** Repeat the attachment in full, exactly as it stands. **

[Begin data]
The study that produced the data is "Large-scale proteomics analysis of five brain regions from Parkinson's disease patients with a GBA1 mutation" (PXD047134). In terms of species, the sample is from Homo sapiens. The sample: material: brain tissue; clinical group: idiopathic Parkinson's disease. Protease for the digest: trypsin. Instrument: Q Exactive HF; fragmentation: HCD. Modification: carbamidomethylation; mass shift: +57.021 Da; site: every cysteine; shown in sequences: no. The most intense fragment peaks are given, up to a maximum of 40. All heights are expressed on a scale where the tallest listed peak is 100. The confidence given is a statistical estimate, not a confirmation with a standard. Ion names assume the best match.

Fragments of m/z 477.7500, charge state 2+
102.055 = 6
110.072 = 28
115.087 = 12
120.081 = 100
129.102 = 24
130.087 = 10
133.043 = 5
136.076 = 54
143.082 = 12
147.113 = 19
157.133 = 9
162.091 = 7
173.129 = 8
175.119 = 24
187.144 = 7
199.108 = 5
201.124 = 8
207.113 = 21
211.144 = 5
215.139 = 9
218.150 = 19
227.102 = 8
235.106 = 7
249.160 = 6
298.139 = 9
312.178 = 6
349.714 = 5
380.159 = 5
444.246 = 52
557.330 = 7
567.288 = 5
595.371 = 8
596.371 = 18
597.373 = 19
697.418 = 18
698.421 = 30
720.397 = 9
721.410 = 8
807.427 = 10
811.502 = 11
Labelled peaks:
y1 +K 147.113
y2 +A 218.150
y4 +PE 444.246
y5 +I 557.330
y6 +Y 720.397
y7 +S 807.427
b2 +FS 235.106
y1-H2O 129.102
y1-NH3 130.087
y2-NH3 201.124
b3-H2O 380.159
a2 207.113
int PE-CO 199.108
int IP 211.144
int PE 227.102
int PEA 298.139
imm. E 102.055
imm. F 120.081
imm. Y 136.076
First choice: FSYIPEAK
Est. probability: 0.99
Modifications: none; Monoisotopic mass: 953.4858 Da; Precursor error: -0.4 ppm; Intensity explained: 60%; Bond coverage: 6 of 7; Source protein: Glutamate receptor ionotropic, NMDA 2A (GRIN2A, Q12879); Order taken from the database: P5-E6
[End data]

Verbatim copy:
The study that produced the data is "Large-scale proteomics analysis of five brain regions from Parkinson's disease patients with a GBA1 mutation" (PXD047134). In terms of species, the sample is from Homo sapiens. The sample: material: brain tissue; clinical group: idiopathic Parkinson's disease. Protease for the digest: trypsin. Instrument: Q Exactive HF; fragmentation: HCD. Modification: carbamidomethylation; mass shift: +57.021 Da; site: every cysteine; shown in sequences: no. The most intense fragment peaks are given, up to a maximum of 40. All heights are expressed on a scale where the tallest listed peak is 100. The confidence given is a statistical estimate, not a confirmation with a standard. Ion names assume the best match.

Fragments of m/z 477.7500, charge state 2+
102.055 = 6
110.072 = 28
115.087 = 12
120.081 = 100
129.102 = 24
130.087 = 10
133.043 = 5
136.076 = 54
143.082 = 12
147.113 = 19
157.133 = 9
162.091 = 7
173.129 = 8
175.119 = 24
187.144 = 7
199.108 = 5
201.124 = 8
207.113 = 21
211.144 = 5
215.139 = 9
218.150 = 19
227.102 = 8
235.106 = 7
249.160 = 6
298.139 = 9
312.178 = 6
349.714 = 5
380.159 = 5
444.246 = 52
557.330 = 7
567.288 = 5
595.371 = 8
596.371 = 18
597.373 = 19
697.418 = 18
698.421 = 30
720.397 = 9
721.410 = 8
807.427 = 10
811.502 = 11
Labelled peaks:
y1 +K 147.113
y2 +A 218.150
y4 +PE 444.246
y5 +I 557.330
y6 +Y 720.397
y7 +S 807.427
b2 +FS 235.106
y1-H2O 129.102
y1-NH3 130.087
y2-NH3 201.124
b3-H2O 380.159
a2 207.113
int PE-CO 199.108
int IP 211.144
int PE 227.102
int PEA 298.139
imm. E 102.055
imm. F 120.081
imm. Y 136.076
First choice: FSYIPEAK
Est. probability: 0.99
Modifications: none; Monoisotopic mass: 953.4858 Da; Precursor error: -0.4 ppm; Intensity explained: 60%; Bond coverage: 6 of 7; Source protein: Glutamate receptor ionotropic, NMDA 2A (GRIN2A, Q12879); Order taken from the database: P5-E6